Philips also displayed a standard but wacky remote that looks like a "flip" cellphone, or a Star Trek communication device. To access the buttons on the SRU4060, you have to flip up the lid, but it does control up to six different devices.

The Philips "flip-phone" remote.

Remotes will also get interesting if you use Windows Vista as the heart of your home entertainment system.

Vista has a cool technology called Sideshow that displays information like album and song lists on a small secondary PC display. Toshiba and other laptop makers are putting these little screens on the outside of laptops, so you can see messages and other snippets of information without firing up the system.

Display of remote controls and other Sideshow devices in Microsoft's booth.

Sideshow is also being used by a number of consumer electronics companies to build slick two-way remotes that display media collection information. About a dozen models are displayed in Microsoft's booth.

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January 9, 2007 7:38 AM

Ink-stained geeks go head-to-head

Posted by Brier Dudley

LAS VEGAS -- My 13 minutes of CES fame came last night when I raced against a group of other journalists to see who could assemble a new PC the fastest.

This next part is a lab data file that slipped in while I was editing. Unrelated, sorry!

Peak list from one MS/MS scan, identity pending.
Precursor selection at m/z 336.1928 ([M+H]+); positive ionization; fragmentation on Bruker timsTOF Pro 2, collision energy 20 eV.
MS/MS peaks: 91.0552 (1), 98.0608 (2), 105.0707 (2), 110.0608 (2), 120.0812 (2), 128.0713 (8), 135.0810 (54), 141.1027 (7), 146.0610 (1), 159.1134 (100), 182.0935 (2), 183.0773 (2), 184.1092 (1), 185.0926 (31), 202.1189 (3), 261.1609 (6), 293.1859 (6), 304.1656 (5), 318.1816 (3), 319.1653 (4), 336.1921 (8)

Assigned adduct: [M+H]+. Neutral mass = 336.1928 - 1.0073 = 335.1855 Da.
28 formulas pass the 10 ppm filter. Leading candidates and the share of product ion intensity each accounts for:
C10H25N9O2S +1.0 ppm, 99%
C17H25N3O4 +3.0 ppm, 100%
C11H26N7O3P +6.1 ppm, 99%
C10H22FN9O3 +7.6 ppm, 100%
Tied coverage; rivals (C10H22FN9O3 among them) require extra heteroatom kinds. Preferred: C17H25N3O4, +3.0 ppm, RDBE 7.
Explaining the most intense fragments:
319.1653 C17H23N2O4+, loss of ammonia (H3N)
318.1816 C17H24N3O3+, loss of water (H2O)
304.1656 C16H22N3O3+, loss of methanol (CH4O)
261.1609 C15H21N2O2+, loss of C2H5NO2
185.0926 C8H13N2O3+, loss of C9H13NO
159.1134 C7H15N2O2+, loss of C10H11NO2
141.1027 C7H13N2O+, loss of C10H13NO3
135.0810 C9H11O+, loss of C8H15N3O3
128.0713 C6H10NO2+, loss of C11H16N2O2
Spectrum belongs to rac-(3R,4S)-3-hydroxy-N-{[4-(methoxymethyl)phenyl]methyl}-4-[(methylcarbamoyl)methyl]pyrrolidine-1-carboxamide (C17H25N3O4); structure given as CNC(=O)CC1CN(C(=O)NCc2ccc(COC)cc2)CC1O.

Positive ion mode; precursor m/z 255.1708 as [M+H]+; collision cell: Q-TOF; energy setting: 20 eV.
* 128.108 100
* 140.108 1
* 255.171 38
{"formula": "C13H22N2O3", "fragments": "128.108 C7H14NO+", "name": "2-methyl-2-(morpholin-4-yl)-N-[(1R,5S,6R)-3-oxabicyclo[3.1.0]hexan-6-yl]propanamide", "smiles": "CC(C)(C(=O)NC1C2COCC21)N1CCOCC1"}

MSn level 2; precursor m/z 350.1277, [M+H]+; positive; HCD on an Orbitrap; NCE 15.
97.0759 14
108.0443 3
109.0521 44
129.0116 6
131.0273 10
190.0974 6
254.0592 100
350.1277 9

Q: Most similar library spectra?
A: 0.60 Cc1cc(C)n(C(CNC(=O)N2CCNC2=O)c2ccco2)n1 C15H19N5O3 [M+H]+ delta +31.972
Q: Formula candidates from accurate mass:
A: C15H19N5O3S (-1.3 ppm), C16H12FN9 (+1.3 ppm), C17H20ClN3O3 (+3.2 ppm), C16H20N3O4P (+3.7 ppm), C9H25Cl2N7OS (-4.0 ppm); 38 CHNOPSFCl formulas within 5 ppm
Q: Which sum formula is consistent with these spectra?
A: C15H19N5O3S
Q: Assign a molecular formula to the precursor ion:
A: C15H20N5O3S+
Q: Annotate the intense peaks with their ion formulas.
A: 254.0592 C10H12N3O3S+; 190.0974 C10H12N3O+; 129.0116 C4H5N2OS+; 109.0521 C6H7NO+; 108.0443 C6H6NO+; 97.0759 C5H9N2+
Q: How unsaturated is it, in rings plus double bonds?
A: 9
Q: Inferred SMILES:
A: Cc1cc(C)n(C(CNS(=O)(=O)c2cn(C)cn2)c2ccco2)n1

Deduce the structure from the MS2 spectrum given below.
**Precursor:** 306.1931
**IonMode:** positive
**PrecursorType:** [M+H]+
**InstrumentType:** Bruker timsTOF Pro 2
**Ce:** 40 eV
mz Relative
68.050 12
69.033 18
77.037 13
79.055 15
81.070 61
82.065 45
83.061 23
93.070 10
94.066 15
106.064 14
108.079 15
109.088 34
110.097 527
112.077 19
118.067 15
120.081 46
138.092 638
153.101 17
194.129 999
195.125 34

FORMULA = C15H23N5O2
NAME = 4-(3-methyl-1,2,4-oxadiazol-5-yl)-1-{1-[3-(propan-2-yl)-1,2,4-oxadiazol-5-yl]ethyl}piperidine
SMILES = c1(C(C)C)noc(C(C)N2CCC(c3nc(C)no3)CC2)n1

It was the 10th annual "Build your own PC Race" for charity held by TigerDirect, a Miami-based online computer and electronics store. The PCs are donated to charities, and $10,000 is donated to a charity selected by the winner.

The competition was tough -- most of the 30 or so contestants were from specialty tech publications like PC Magazine, PC Gamer and Hardware Geeks. It seemed as though they had all built lots of PCs, and someone said one of the guys worked at Intel for a decade.

I've poked around inside PCs but had never built one before last night. After seeing the pile of components, screws and cables I had to work with, I thought I'd be there until the janitor came to sweep the room.